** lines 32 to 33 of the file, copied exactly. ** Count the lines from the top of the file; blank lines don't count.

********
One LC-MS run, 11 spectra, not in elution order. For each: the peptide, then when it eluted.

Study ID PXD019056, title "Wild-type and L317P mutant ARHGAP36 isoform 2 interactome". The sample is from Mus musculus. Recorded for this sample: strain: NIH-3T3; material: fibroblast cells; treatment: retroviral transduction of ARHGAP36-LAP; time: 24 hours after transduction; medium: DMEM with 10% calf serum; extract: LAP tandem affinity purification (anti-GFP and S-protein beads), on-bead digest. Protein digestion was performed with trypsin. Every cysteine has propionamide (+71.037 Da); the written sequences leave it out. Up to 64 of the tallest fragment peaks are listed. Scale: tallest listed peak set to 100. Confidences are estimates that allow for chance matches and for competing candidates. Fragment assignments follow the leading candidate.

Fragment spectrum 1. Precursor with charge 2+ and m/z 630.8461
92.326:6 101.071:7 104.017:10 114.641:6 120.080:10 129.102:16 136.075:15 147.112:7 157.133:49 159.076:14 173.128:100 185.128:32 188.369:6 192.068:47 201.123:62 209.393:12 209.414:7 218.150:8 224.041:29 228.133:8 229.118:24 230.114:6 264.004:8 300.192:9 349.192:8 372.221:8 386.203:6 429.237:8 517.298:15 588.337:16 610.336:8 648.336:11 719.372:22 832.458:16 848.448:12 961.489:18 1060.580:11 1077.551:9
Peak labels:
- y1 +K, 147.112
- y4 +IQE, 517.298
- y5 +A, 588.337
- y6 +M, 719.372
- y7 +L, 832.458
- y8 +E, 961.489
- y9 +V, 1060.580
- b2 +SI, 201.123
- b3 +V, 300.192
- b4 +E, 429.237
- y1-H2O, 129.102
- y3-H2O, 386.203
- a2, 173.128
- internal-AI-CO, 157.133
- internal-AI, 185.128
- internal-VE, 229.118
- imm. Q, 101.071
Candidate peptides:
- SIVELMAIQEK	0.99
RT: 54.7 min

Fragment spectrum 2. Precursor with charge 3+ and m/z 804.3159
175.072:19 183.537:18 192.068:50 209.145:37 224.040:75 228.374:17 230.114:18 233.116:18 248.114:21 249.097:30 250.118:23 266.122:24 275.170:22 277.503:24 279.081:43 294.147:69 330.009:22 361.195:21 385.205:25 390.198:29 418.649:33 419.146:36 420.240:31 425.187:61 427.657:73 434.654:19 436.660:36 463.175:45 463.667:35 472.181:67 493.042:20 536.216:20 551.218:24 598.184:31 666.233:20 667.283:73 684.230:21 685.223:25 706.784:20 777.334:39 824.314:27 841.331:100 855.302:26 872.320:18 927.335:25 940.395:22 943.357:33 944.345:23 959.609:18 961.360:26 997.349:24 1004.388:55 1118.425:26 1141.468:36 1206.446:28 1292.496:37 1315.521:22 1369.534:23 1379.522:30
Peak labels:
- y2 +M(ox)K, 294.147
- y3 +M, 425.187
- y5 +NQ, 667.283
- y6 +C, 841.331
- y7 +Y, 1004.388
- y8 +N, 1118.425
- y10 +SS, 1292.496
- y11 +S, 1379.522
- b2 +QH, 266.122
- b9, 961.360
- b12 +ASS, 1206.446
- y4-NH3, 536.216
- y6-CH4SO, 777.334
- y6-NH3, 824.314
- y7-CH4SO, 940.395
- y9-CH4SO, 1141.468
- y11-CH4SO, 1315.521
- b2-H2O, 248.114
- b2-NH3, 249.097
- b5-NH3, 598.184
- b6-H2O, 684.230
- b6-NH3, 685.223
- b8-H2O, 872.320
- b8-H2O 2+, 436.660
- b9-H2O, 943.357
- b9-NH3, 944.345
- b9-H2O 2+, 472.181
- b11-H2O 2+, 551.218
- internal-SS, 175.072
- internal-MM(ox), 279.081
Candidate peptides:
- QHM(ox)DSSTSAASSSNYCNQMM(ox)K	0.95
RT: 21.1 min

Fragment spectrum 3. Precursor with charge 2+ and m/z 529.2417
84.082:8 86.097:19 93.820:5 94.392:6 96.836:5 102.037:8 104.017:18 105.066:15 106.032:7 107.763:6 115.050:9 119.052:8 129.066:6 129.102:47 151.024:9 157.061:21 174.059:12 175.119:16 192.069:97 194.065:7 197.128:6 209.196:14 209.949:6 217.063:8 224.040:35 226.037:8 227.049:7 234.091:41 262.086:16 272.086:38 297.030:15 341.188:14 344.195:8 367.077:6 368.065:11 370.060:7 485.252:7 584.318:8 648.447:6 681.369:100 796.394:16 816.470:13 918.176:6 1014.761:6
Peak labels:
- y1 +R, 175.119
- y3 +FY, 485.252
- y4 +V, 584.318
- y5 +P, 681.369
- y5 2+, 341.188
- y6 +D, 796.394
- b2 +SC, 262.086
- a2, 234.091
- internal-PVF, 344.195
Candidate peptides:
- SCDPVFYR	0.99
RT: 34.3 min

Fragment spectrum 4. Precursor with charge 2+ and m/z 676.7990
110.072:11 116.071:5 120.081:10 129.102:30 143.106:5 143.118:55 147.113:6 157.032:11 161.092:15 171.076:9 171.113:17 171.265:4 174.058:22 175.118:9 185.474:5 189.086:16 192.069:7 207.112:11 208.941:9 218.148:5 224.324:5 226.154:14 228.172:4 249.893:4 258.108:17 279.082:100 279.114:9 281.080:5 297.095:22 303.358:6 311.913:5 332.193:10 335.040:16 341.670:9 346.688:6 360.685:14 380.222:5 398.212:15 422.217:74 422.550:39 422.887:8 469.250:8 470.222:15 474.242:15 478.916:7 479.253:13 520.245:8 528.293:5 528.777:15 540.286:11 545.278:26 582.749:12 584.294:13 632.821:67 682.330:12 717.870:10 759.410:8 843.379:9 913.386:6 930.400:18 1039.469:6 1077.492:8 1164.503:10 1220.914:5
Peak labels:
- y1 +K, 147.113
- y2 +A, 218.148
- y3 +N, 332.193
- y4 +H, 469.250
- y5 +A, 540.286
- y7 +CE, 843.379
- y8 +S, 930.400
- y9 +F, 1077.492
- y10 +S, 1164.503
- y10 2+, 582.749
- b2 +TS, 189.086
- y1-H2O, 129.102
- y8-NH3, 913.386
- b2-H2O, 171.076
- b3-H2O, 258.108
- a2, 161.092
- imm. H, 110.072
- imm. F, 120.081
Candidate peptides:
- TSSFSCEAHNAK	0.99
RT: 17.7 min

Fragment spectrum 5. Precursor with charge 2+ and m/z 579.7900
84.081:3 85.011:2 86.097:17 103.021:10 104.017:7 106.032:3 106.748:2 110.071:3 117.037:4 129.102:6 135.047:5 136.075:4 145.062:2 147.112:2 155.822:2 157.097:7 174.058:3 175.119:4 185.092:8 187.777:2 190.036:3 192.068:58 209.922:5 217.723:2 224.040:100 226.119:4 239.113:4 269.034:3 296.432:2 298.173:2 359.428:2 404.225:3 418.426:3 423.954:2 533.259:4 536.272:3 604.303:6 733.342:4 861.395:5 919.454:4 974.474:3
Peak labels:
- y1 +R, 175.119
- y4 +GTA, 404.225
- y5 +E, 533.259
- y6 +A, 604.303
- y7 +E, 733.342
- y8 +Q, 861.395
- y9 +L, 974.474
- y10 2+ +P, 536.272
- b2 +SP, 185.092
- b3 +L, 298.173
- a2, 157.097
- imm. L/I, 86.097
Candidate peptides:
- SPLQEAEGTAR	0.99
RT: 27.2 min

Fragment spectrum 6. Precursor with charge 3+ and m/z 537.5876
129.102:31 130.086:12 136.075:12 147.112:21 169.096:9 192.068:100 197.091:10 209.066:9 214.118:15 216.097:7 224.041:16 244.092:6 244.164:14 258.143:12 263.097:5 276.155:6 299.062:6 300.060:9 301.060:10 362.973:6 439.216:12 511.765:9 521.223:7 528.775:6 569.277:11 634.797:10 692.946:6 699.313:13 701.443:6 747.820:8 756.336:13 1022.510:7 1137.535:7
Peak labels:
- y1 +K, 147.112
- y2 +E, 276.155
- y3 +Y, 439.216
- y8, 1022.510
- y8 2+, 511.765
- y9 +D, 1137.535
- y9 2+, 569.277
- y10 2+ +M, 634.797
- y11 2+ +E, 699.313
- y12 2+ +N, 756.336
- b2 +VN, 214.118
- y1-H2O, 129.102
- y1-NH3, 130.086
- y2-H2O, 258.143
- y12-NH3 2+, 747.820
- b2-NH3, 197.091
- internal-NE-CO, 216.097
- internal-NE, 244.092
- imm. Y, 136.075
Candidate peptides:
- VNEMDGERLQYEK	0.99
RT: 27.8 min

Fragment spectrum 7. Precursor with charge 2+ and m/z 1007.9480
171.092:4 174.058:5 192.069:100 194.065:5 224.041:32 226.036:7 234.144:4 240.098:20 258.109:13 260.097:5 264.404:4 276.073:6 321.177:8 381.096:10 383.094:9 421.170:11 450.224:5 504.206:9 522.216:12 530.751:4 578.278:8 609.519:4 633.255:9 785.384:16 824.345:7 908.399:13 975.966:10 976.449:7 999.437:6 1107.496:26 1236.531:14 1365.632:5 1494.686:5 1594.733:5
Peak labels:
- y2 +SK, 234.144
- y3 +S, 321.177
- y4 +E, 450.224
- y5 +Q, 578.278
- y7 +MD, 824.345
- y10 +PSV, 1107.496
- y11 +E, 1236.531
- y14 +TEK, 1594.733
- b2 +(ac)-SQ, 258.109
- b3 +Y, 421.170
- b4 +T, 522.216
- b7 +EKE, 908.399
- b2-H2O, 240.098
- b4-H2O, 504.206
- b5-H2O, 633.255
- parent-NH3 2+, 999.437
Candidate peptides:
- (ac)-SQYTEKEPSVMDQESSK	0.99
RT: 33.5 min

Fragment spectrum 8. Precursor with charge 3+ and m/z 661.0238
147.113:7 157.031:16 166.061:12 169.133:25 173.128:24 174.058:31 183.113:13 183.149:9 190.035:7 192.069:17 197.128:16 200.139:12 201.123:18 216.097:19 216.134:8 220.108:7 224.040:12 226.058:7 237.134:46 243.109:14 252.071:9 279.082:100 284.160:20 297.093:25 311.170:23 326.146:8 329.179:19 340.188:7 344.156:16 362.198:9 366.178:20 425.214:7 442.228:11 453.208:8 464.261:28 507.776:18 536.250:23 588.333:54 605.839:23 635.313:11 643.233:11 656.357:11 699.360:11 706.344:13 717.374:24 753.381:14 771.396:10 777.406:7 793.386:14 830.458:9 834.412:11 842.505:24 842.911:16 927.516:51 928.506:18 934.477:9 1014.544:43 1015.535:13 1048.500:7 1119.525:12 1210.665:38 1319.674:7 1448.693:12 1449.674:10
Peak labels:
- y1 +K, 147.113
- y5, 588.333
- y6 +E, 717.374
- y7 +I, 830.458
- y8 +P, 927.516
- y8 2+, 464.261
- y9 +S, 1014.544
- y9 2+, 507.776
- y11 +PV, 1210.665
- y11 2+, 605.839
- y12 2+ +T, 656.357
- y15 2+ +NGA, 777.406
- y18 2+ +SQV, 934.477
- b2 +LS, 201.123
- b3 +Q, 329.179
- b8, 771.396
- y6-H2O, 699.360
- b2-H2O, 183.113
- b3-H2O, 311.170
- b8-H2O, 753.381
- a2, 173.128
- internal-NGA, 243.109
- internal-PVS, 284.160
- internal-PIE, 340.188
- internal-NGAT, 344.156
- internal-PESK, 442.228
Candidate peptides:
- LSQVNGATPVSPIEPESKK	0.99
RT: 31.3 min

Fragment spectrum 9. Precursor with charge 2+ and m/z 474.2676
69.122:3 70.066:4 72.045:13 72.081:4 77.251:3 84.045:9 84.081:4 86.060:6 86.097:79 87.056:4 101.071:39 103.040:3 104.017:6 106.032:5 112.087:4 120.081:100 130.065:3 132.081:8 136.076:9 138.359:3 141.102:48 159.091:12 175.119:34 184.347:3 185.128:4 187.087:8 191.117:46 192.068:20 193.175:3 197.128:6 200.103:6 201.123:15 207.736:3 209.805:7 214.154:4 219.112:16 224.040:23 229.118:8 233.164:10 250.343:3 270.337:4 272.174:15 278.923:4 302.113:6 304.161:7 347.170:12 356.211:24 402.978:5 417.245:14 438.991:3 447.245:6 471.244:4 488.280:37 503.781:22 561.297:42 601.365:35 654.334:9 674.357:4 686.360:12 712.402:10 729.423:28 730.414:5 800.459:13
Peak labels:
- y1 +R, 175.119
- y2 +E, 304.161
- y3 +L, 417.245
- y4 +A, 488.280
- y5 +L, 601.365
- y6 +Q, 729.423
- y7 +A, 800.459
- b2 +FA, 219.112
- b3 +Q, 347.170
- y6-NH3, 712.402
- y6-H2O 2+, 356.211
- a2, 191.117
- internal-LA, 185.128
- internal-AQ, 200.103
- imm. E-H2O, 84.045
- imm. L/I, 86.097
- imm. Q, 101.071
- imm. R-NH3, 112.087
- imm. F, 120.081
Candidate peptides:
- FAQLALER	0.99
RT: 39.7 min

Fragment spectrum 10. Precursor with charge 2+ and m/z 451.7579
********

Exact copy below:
- y6 +C, 841.331
- y7 +Y, 1004.388